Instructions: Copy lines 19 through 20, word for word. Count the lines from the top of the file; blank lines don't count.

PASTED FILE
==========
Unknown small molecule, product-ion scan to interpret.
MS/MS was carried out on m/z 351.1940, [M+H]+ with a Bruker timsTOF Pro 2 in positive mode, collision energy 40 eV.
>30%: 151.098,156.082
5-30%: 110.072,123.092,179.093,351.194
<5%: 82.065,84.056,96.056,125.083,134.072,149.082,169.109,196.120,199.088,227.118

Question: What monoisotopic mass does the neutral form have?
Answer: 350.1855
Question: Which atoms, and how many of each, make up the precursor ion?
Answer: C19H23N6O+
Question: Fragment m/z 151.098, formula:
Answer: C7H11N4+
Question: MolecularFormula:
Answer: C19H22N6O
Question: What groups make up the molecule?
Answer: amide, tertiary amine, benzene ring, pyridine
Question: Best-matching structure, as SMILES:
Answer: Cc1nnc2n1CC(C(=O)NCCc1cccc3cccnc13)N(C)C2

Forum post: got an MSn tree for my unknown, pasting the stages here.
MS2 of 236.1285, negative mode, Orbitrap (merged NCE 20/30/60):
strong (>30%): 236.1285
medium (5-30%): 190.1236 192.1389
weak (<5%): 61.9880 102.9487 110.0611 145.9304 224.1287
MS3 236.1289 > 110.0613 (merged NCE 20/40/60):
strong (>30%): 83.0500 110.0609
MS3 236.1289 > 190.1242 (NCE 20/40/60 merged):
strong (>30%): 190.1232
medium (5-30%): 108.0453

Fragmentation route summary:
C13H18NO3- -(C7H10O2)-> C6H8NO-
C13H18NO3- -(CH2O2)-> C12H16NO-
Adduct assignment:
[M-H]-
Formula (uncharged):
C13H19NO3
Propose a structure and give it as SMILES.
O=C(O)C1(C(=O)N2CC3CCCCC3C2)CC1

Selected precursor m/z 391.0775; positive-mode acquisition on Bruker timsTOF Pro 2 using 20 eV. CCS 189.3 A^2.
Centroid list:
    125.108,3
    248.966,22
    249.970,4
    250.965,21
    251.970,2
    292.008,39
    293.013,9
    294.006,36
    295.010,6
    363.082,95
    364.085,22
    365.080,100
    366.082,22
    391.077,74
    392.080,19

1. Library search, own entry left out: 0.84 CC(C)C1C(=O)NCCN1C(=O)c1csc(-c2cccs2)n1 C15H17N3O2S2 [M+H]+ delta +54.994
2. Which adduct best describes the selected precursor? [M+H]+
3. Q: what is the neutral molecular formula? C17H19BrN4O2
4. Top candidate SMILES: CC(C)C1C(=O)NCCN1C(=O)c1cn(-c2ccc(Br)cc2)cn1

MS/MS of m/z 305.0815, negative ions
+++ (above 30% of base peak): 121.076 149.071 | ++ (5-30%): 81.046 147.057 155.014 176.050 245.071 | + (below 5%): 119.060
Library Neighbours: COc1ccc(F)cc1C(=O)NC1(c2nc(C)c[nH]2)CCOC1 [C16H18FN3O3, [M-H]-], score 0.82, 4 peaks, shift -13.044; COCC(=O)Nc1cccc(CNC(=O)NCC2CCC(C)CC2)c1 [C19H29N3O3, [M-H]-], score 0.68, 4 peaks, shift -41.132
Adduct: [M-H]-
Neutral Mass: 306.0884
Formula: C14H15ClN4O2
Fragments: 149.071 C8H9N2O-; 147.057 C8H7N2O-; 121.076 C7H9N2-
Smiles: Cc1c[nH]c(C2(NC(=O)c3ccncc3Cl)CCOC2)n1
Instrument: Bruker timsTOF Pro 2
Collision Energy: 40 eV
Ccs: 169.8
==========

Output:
MS2 of 236.1285, negative mode, Orbitrap (merged NCE 20/30/60):
strong (>30%): 236.1285